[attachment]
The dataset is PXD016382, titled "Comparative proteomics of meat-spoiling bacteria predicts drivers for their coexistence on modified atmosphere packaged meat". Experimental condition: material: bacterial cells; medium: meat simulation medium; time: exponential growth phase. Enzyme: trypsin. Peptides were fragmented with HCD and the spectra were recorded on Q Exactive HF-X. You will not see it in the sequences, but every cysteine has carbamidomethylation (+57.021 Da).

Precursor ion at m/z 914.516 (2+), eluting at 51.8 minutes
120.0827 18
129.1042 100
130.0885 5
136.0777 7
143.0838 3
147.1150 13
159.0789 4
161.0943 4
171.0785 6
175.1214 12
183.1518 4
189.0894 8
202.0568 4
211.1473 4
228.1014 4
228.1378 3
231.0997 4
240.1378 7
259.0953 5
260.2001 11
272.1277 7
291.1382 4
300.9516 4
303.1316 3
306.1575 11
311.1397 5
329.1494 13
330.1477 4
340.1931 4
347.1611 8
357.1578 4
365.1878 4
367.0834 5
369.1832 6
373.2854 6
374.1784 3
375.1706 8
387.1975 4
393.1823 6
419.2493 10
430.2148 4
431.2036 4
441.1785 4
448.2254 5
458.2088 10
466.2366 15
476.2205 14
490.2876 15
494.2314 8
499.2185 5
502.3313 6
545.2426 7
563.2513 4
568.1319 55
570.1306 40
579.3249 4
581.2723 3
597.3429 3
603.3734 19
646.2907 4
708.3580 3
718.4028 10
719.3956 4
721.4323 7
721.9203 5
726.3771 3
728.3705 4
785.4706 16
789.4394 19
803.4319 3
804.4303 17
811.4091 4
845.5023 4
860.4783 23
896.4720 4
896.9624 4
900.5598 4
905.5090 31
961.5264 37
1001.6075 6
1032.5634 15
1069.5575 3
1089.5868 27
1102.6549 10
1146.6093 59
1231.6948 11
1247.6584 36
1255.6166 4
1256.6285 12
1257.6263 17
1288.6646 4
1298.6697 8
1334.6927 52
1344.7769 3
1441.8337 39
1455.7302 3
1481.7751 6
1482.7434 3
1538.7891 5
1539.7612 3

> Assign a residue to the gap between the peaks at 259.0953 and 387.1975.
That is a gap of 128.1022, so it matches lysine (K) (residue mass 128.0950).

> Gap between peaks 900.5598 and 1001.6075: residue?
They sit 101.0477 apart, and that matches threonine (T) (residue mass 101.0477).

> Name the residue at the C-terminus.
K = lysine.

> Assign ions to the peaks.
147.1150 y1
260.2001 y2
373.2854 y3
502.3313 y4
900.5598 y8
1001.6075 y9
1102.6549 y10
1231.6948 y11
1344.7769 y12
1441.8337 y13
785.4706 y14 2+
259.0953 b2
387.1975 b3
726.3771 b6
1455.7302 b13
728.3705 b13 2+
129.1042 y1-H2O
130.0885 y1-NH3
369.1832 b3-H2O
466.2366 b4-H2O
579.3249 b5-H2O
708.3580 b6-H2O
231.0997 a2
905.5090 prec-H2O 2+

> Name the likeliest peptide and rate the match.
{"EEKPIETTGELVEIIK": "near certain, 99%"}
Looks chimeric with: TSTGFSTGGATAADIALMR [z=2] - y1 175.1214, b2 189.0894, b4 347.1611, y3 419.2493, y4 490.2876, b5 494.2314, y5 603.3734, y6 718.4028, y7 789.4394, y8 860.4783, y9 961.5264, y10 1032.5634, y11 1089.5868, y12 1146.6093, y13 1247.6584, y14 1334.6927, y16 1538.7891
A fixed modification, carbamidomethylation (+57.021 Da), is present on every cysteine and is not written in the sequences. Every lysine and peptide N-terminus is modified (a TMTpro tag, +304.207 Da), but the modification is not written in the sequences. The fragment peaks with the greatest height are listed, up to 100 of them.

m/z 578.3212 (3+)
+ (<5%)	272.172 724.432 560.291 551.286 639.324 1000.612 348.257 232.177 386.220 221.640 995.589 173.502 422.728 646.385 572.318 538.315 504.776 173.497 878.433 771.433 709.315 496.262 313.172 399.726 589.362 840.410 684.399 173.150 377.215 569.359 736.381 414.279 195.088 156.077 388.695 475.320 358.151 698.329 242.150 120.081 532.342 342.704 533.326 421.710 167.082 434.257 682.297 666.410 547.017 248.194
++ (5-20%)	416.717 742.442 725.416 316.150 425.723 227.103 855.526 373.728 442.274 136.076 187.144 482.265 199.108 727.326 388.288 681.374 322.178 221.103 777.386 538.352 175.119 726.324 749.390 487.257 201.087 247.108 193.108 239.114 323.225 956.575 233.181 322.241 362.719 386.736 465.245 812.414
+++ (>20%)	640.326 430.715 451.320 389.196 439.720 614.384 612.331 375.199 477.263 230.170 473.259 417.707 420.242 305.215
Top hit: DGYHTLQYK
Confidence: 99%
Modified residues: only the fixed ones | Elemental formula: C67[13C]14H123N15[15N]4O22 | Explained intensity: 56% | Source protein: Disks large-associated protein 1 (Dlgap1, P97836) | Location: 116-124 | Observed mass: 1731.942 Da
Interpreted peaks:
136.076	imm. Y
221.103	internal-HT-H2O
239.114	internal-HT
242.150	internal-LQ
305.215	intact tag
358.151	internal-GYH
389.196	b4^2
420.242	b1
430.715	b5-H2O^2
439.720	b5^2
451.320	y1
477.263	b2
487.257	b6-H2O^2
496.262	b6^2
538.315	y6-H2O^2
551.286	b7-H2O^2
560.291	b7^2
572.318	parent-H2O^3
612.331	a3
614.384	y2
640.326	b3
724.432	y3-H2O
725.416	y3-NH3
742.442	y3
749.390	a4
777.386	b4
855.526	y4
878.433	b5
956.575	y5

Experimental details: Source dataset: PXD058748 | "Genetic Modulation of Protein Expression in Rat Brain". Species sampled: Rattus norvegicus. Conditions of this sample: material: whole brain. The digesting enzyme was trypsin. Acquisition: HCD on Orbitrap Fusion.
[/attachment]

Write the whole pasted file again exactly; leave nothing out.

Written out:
The dataset is PXD016382, titled "Comparative proteomics of meat-spoiling bacteria predicts drivers for their coexistence on modified atmosphere packaged meat". Experimental condition: material: bacterial cells; medium: meat simulation medium; time: exponential growth phase. Enzyme: trypsin. Peptides were fragmented with HCD and the spectra were recorded on Q Exactive HF-X. You will not see it in the sequences, but every cysteine has carbamidomethylation (+57.021 Da).

Precursor ion at m/z 914.516 (2+), eluting at 51.8 minutes
120.0827 18
129.1042 100
130.0885 5
136.0777 7
143.0838 3
147.1150 13
159.0789 4
161.0943 4
171.0785 6
175.1214 12
183.1518 4
189.0894 8
202.0568 4
211.1473 4
228.1014 4
228.1378 3
231.0997 4
240.1378 7
259.0953 5
260.2001 11
272.1277 7
291.1382 4
300.9516 4
303.1316 3
306.1575 11
311.1397 5
329.1494 13
330.1477 4
340.1931 4
347.1611 8
357.1578 4
365.1878 4
367.0834 5
369.1832 6
373.2854 6
374.1784 3
375.1706 8
387.1975 4
393.1823 6
419.2493 10
430.2148 4
431.2036 4
441.1785 4
448.2254 5
458.2088 10
466.2366 15
476.2205 14
490.2876 15
494.2314 8
499.2185 5
502.3313 6
545.2426 7
563.2513 4
568.1319 55
570.1306 40
579.3249 4
581.2723 3
597.3429 3
603.3734 19
646.2907 4
708.3580 3
718.4028 10
719.3956 4
721.4323 7
721.9203 5
726.3771 3
728.3705 4
785.4706 16
789.4394 19
803.4319 3
804.4303 17
811.4091 4
845.5023 4
860.4783 23
896.4720 4
896.9624 4
900.5598 4
905.5090 31
961.5264 37
1001.6075 6
1032.5634 15
1069.5575 3
1089.5868 27
1102.6549 10
1146.6093 59
1231.6948 11
1247.6584 36
1255.6166 4
1256.6285 12
1257.6263 17
1288.6646 4
1298.6697 8
1334.6927 52
1344.7769 3
1441.8337 39
1455.7302 3
1481.7751 6
1482.7434 3
1538.7891 5
1539.7612 3

> Assign a residue to the gap between the peaks at 259.0953 and 387.1975.
That is a gap of 128.1022, so it matches lysine (K) (residue mass 128.0950).

> Gap between peaks 900.5598 and 1001.6075: residue?
They sit 101.0477 apart, and that matches threonine (T) (residue mass 101.0477).

> Name the residue at the C-terminus.
K = lysine.

> Assign ions to the peaks.
147.1150 y1
260.2001 y2
373.2854 y3
502.3313 y4
900.5598 y8
1001.6075 y9
1102.6549 y10
1231.6948 y11
1344.7769 y12
1441.8337 y13
785.4706 y14 2+
259.0953 b2
387.1975 b3
726.3771 b6
1455.7302 b13
728.3705 b13 2+
129.1042 y1-H2O
130.0885 y1-NH3
369.1832 b3-H2O
466.2366 b4-H2O
579.3249 b5-H2O
708.3580 b6-H2O
231.0997 a2
905.5090 prec-H2O 2+

> Name the likeliest peptide and rate the match.
{"EEKPIETTGELVEIIK": "near certain, 99%"}
Looks chimeric with: TSTGFSTGGATAADIALMR [z=2] - y1 175.1214, b2 189.0894, b4 347.1611, y3 419.2493, y4 490.2876, b5 494.2314, y5 603.3734, y6 718.4028, y7 789.4394, y8 860.4783, y9 961.5264, y10 1032.5634, y11 1089.5868, y12 1146.6093, y13 1247.6584, y14 1334.6927, y16 1538.7891
A fixed modification, carbamidomethylation (+57.021 Da), is present on every cysteine and is not written in the sequences. Every lysine and peptide N-terminus is modified (a TMTpro tag, +304.207 Da), but the modification is not written in the sequences. The fragment peaks with the greatest height are listed, up to 100 of them.

m/z 578.3212 (3+)
+ (<5%)	272.172 724.432 560.291 551.286 639.324 1000.612 348.257 232.177 386.220 221.640 995.589 173.502 422.728 646.385 572.318 538.315 504.776 173.497 878.433 771.433 709.315 496.262 313.172 399.726 589.362 840.410 684.399 173.150 377.215 569.359 736.381 414.279 195.088 156.077 388.695 475.320 358.151 698.329 242.150 120.081 532.342 342.704 533.326 421.710 167.082 434.257 682.297 666.410 547.017 248.194
++ (5-20%)	416.717 742.442 725.416 316.150 425.723 227.103 855.526 373.728 442.274 136.076 187.144 482.265 199.108 727.326 388.288 681.374 322.178 221.103 777.386 538.352 175.119 726.324 749.390 487.257 201.087 247.108 193.108 239.114 323.225 956.575 233.181 322.241 362.719 386.736 465.245 812.414
+++ (>20%)	640.326 430.715 451.320 389.196 439.720 614.384 612.331 375.199 477.263 230.170 473.259 417.707 420.242 305.215
Top hit: DGYHTLQYK
Confidence: 99%
Modified residues: only the fixed ones | Elemental formula: C67[13C]14H123N15[15N]4O22 | Explained intensity: 56% | Source protein: Disks large-associated protein 1 (Dlgap1, P97836) | Location: 116-124 | Observed mass: 1731.942 Da
Interpreted peaks:
136.076	imm. Y
221.103	internal-HT-H2O
239.114	internal-HT
242.150	internal-LQ
305.215	intact tag
358.151	internal-GYH
389.196	b4^2
420.242	b1
430.715	b5-H2O^2
439.720	b5^2
451.320	y1
477.263	b2
487.257	b6-H2O^2
496.262	b6^2
538.315	y6-H2O^2
551.286	b7-H2O^2
560.291	b7^2
572.318	parent-H2O^3
612.331	a3
614.384	y2
640.326	b3
724.432	y3-H2O
725.416	y3-NH3
742.442	y3
749.390	a4
777.386	b4
855.526	y4
878.433	b5
956.575	y5

Experimental details: Source dataset: PXD058748 | "Genetic Modulation of Protein Expression in Rat Brain". Species sampled: Rattus norvegicus. Conditions of this sample: material: whole brain. The digesting enzyme was trypsin. Acquisition: HCD on Orbitrap Fusion.